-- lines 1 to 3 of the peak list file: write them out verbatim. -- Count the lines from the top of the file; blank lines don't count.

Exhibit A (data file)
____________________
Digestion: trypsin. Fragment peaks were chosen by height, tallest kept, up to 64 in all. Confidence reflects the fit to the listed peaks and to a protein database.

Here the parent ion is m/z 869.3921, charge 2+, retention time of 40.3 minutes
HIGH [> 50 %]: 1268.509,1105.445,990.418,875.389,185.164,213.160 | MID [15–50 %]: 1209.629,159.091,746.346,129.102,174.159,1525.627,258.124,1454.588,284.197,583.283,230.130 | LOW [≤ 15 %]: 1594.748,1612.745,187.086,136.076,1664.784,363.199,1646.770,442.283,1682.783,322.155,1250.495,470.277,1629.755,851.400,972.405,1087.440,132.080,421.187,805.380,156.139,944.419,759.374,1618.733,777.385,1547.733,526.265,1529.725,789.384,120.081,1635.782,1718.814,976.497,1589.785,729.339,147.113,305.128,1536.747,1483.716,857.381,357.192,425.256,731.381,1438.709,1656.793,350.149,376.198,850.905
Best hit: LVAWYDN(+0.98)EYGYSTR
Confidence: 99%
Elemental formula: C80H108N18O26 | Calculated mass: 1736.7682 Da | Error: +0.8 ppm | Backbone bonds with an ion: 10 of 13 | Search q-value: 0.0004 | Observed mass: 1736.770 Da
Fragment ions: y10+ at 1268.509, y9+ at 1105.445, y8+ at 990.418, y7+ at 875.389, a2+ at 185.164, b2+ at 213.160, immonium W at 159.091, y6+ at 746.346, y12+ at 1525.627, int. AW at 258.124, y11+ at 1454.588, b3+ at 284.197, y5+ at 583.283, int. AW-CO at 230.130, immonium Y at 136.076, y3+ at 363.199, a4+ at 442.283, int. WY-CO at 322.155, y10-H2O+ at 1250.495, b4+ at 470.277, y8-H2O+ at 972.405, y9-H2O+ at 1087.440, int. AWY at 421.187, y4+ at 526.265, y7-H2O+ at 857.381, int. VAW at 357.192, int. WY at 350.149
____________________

Digestion: trypsin. Fragment peaks were chosen by height, tallest kept, up to 64 in all. Confidence reflects the fit to the listed peaks and to a protein database.

Here the parent ion is m/z 869.3921, charge 2+, retention time of 40.3 minutes
HIGH [> 50 %]: 1268.509,1105.445,990.418,875.389,185.164,213.160 | MID [15–50 %]: 1209.629,159.091,746.346,129.102,174.159,1525.627,258.124,1454.588,284.197,583.283,230.130 | LOW [≤ 15 %]: 1594.748,1612.745,187.086,136.076,1664.784,363.199,1646.770,442.283,1682.783,322.155,1250.495,470.277,1629.755,851.400,972.405,1087.440,132.080,421.187,805.380,156.139,944.419,759.374,1618.733,777.385,1547.733,526.265,1529.725,789.384,120.081,1635.782,1718.814,976.497,1589.785,729.339,147.113,305.128,1536.747,1483.716,857.381,357.192,425.256,731.381,1438.709,1656.793,350.149,376.198,850.905